Masquerade, The Place, London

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The Independent Culture

There's something under the floor, and it eats duvets. Masquerade, Maresa von Stockert's latest work for her company, Tilted, opens with dancers cuddled up under the covers. Then the glossy black floor shifts and heaves, swallowing the bedclothes.

It's both funny and unsettling, a perfect opening for a work about dreams and surrealism. Over the next hour, Von Stockert's dancers keep transforming what you see, and being themselves transformed. Dancing, they tilt and roll as if gravity were shifting under them. A man's trousers shrink into shorts, leaving him as a self-conscious, bare-legged schoolboy. Hands and legs reach out from the wings.

Von Stockert makes brilliant use of prosthetics, created by SFX artist John Schoonraad. One man brings on a giant model of his head. Crawling inside it, he peers out of his own neck. Then he wriggles, stretching his hands out of the neck opening; suddenly, the head appears to sit naturally on a body, even though it's wildly out of scale. Sarah Gilmartin's lighting design, with softly glowing light bulbs, gets in on the act: this scene is lit by an extra-large bulb.

Dancers cling together, petting and stroking each other's hair, before some of those stroking hands turn out to be disembodied. A woman in a baggy dress sits down and crosses her legs. Then she crosses a third leg – is there someone inside the dress with her? The extra limb is another prosthetic, moved so cleverly that I kept losing track of real and false legs.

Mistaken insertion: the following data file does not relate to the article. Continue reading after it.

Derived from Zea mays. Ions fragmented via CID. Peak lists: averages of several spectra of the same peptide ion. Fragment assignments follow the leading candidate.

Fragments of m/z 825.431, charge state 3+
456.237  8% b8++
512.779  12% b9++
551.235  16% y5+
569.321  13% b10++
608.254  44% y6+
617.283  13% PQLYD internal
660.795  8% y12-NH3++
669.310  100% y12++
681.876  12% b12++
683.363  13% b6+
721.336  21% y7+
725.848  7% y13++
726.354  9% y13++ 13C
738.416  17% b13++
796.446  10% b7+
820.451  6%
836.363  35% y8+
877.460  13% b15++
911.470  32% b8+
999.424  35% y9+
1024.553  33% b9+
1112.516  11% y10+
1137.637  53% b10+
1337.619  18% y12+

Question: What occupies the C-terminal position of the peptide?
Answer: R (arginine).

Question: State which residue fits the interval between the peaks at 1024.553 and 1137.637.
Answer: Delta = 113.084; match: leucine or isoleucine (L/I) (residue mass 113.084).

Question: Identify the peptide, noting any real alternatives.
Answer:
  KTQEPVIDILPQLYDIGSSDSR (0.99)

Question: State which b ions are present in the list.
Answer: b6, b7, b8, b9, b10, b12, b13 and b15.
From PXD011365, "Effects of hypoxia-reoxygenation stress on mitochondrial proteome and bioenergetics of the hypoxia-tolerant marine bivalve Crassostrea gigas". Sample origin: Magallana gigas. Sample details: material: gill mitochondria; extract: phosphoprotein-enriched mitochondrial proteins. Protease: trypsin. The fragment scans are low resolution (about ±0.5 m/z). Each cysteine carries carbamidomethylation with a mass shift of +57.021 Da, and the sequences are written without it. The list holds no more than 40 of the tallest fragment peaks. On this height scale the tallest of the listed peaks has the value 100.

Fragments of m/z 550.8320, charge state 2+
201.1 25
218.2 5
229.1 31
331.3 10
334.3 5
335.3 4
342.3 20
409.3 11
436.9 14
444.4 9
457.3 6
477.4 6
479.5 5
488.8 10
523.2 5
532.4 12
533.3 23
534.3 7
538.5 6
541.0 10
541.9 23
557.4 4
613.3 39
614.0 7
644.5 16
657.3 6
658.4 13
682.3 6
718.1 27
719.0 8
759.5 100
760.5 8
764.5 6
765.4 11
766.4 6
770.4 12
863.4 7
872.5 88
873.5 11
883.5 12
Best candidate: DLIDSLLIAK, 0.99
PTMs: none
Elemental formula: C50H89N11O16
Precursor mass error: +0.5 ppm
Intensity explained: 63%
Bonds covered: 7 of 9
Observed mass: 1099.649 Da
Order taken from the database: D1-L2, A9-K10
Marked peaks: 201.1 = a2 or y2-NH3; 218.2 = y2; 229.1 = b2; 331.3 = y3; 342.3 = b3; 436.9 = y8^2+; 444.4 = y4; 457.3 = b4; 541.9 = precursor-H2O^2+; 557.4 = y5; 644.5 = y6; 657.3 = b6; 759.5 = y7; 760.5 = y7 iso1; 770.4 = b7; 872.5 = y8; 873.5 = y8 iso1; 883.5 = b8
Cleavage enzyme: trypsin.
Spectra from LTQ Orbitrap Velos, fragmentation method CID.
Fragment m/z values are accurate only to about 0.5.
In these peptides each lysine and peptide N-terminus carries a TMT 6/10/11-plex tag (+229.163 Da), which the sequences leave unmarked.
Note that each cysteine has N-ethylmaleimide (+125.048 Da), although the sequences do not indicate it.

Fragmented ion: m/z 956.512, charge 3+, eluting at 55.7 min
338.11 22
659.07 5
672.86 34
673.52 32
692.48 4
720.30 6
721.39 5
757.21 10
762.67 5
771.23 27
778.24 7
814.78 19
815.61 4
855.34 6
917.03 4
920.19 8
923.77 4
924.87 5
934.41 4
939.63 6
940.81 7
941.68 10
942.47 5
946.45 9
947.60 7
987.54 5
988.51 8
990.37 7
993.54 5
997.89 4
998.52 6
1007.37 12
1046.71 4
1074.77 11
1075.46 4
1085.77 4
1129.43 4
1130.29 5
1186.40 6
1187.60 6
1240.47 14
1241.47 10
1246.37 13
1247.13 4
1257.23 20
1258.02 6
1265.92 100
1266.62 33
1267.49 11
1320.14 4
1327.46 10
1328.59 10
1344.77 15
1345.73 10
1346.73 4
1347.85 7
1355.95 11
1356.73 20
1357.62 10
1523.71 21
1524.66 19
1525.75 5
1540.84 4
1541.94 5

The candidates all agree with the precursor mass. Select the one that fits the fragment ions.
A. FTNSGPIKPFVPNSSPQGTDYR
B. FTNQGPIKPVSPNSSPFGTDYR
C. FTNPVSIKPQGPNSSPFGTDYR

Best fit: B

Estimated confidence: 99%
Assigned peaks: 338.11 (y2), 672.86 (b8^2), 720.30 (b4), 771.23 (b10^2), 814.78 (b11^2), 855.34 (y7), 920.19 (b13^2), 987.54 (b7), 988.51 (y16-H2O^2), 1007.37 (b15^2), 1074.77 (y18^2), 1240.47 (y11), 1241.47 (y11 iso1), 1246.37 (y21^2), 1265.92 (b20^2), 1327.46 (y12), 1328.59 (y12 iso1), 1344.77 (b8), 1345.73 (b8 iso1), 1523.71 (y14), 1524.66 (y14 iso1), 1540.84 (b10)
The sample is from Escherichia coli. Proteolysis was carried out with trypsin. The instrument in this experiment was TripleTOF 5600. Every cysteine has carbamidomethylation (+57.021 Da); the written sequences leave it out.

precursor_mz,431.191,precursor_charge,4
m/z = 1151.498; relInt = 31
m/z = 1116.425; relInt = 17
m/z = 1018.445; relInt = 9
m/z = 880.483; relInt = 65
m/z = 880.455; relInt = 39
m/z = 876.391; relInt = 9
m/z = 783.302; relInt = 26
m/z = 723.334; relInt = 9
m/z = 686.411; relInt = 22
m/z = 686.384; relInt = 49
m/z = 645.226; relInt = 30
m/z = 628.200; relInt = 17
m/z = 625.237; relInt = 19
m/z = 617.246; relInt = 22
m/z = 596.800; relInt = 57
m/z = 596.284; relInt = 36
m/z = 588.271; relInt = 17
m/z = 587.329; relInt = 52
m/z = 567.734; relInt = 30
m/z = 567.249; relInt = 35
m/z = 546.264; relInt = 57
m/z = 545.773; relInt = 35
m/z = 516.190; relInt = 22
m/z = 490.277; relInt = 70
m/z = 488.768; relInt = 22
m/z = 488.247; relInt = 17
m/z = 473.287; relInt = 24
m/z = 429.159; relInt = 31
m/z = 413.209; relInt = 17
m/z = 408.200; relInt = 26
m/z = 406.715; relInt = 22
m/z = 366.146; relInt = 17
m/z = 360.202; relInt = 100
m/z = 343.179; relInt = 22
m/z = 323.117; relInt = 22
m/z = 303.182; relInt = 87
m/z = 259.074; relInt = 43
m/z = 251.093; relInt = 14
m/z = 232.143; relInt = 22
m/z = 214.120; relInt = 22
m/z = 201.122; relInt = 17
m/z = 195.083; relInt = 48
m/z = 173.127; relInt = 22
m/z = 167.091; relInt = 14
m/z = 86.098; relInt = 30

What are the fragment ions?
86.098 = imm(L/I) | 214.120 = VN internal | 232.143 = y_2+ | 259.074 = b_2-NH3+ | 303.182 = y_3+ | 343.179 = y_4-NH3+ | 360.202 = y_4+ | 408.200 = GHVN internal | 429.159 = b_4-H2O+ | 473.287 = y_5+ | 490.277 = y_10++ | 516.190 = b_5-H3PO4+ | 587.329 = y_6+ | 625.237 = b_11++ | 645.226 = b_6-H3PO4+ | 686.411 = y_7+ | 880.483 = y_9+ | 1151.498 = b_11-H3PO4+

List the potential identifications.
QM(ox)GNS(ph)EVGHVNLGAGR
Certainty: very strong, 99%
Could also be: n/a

The atmospheric soundtrack goes from Nine Inch Nails to Ravel. In one sequence, dancers in evening dresses wander on, their backs to the audience. Adjusting the dresses to show their bare backs, they dance with their shoulders, spines and back muscles, clenching and shivering in time to the Ravel music. At last, one couple move together. She relaxes, but as he strokes her back, he pinches her skin, keeping the dance going.

Von Stockert has always been a distinctive choreographer. Here, she finds an ideal subject for her blend of movement, props and evocative, allusive drama. Masquerade floats from comedy to strange poetry with hallucinatory ease.

Touring to 11 March (